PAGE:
During times of economic uncertainty, many people feel the need to economize whenever possible. This generally involves rethinking a household budget or changing spending habits in order to separate genuine necessities from frivolous purchases. It can be a challenge for an average consumer to determine what he or she could live without if times get tough. Opinions on what constitutes a necessity can vary widely from person to person, but here are some suggestions on what an average consumer on a tightened budget can live without.
Many people purchase bottled water because of its perceived purity or taste compared to municipal tap water. In reality, many bottled waters are processed from the same sources as regular tap water, and the regulations concerning testing are less stringent for bottled water than for municipal tap water. The containers used for bottled water can also be problematic. Using a reputable filter system to remove impurities from regular tap water should offer enough protection during difficult economic times. Bottled water is one item most consumers can live without.
With an increased public awareness of the importance of physical exercise, many people seek out memberships in private gyms and fitness centers. Over time, however, a significant number of these members lose interest in the facilities for logistical or motivational reasons. Instead of locking into a long-term contract with an expensive gym, consumers should consider other venues for exercise.
Many cities offer their residents access to public gymnasiums, while a number of larger churches now offer their own fitness centers and walking tracks to members. Inexpensive exercise equipment can also be installed in private homes, turning a spare bedroom into an affordable gym for residents. Some apartment complexes may also offer exercise rooms as a perk. An expensive gym membership is also something a consumer can learn to live without during a difficult economy.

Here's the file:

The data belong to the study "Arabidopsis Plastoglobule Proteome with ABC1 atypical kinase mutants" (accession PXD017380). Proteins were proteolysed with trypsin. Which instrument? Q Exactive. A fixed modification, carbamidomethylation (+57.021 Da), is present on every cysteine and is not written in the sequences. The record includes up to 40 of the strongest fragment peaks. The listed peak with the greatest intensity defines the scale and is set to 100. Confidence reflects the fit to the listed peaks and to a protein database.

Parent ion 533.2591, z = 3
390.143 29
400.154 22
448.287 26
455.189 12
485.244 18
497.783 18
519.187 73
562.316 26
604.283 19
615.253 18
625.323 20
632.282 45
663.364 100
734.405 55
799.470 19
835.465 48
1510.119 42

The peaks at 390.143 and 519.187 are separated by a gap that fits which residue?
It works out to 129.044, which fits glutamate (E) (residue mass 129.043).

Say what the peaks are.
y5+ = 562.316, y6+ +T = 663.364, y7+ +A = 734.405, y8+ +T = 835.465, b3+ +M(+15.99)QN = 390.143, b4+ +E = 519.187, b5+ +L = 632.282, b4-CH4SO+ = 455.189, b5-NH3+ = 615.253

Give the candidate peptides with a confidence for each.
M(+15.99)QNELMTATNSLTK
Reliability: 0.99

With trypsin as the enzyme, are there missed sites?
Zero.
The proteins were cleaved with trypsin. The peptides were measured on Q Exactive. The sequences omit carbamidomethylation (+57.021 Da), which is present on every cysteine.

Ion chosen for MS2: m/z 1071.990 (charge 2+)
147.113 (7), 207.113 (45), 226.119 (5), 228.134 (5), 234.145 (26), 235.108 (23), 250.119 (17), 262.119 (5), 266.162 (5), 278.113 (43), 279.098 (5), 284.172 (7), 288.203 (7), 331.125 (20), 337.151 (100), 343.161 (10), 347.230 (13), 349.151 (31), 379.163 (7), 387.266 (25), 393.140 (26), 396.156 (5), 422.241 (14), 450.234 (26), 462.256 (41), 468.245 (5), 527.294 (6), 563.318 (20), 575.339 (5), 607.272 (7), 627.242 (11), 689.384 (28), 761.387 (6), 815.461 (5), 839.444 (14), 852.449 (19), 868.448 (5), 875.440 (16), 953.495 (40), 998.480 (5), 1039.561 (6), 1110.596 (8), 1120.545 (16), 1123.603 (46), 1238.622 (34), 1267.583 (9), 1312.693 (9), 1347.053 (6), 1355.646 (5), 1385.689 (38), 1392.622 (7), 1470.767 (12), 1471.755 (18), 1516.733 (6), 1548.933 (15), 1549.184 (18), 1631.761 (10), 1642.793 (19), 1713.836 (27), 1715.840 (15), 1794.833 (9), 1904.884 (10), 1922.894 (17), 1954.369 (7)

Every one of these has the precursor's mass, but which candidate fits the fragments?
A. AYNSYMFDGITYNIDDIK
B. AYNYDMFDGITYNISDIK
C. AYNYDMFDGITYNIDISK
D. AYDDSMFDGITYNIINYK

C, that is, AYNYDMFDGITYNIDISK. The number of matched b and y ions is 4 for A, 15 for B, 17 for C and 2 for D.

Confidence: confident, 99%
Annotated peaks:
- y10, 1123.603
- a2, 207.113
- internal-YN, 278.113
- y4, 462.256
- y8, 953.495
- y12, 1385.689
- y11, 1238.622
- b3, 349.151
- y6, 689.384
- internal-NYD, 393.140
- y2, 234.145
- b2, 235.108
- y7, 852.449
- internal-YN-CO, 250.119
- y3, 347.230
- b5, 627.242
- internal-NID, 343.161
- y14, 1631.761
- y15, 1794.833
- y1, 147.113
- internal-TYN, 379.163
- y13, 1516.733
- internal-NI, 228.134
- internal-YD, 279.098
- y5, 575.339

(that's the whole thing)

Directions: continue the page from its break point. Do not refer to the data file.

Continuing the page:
One popular indulgence many people can live without is gourmet coffee and other upscale beverages. The money saved by not visiting trendy coffee shops on the way to work or school can be put directly into the gas tank or food budget. High quality coffee beans can be purchased in grocery stores for a fraction of the cost of a prepared espresso or latte. Other drinks offered at coffee shops often contain unhealthy levels of sugar or caffeine, which can have a detrimental effect on a consumer's health over time. Gourmet coffees may taste good, but they are another luxury consumers can live without.
While commuting to work in a private car may have its advantages, during difficult economic times carpooling makes more financial sense. Driving four separate cars to the same destination for the same amount of time is far more damaging to the environment than four people sharing a ride to work. Carpooling is not always a convenient solution, but it's a proven alternative to putting 200 miles a week on a single car's engine. Public transportation is also a viable alternative for many people, especially if door-to-door service is not a factor.
These are just a few suggestions to help people determine what they can and cannot live without during times of financial uncertainty. Many times the first items to go are non-essential services, followed by expensive gourmet or snack foods. Curtailing restaurant visits can also save money, along with switching off cable or satellite television services and other outgoing entertainment expenses. New digital television stations and online programming providers can readily fill in most of the entertainment void.